How do taxes for sole trader businesses work?
Even if a sole trader business is intended to be a simple form of company, it is, as we see it, the most difficult form of company to understand how taxes work.
The main reason why it is difficult to understand is that taxes work so differently compared to salaries from regular employment that most people are familiar with. If you have a limited company, you deduct tax for each salary payment, and then pay that tax and the employer’s contribution the following month. In a sole trader business, you do not pay tax on your withdrawals, but you pay tax on the profit that you declare at the end of the year.
So the money you deposit or withdraw from your company does not affect your tax. To make it easier to understand, we here provide some simplified examples of calculations.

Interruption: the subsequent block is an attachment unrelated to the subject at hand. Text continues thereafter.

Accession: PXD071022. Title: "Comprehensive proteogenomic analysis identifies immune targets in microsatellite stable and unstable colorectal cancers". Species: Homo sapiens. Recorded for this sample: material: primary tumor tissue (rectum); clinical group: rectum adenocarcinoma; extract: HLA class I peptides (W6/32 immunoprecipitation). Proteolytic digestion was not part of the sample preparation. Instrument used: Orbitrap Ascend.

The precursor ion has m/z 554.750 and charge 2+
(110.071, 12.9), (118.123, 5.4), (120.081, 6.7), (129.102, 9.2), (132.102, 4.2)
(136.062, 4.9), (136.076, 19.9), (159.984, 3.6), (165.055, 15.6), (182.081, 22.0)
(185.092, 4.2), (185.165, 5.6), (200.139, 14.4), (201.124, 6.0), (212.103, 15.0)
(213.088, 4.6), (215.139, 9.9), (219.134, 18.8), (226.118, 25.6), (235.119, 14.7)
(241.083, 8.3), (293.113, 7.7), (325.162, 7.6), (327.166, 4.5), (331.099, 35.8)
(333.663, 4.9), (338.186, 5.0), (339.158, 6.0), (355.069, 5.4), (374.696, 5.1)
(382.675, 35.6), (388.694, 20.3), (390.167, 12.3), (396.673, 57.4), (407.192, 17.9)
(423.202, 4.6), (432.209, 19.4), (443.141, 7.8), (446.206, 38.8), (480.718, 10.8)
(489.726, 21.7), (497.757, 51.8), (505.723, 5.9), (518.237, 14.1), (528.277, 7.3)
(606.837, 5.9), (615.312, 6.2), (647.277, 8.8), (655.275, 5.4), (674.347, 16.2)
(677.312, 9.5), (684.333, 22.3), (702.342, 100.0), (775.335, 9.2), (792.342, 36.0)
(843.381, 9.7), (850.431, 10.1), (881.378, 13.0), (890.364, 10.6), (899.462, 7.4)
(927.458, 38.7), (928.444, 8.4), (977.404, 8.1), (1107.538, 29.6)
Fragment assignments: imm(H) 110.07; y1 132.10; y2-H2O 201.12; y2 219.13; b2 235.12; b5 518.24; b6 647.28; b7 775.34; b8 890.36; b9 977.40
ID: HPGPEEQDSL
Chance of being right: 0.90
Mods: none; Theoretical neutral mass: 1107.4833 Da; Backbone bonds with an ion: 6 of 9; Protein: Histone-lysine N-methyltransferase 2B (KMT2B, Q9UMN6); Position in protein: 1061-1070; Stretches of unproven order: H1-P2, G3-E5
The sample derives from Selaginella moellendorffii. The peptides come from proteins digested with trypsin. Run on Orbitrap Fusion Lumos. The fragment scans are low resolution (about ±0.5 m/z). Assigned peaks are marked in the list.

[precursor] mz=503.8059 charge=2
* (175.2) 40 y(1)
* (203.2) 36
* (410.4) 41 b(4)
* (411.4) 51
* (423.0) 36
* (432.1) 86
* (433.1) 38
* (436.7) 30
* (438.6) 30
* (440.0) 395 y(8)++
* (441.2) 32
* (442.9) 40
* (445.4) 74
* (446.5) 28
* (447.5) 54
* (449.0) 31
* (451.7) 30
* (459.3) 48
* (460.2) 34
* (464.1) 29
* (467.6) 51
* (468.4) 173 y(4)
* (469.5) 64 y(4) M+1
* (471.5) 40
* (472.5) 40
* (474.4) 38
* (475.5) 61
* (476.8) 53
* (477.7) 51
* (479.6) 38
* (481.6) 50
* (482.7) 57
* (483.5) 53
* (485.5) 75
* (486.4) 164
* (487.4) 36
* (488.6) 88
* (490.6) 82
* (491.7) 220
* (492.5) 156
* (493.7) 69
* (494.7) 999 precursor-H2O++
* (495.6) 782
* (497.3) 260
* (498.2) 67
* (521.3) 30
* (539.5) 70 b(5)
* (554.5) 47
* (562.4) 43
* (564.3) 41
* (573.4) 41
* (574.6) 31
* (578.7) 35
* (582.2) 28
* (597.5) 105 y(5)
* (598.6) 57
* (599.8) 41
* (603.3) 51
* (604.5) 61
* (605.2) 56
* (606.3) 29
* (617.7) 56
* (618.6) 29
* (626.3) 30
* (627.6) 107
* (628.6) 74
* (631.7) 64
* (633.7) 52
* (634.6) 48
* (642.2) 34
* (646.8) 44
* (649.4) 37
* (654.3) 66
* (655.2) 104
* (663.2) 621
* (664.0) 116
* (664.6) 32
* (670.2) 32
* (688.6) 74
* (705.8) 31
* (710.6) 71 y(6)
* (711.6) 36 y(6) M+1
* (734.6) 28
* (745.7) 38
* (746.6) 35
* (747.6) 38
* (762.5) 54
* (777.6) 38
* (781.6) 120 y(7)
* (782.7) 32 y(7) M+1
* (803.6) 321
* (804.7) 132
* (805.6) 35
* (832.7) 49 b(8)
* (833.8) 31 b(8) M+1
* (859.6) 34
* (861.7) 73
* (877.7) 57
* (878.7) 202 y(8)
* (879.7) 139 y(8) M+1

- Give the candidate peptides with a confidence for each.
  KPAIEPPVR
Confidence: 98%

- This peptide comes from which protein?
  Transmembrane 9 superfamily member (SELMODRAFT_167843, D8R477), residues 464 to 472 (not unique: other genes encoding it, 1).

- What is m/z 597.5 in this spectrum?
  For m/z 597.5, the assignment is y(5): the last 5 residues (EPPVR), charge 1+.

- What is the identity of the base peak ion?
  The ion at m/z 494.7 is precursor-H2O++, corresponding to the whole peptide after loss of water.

In these examples you can e.g. see that own withdrawals and preliminary tax do not affect the taxable surplus in the company. You can also see that the preliminary tax is an advance to the tax for the year, which means that the tax payment at the end of the year will be significantly less if you pay preliminary tax. This makes it important to report a realistic expected surplus to the Swedish Tax Agency if you have a sole trader business, a trading partnership or a limited partnership. If you do not, you risk an unpleasant surprise at the end of the year if you have not kept track of the tax during the year. You can read more about this in our article “How does preliminary tax (F-tax) work?“.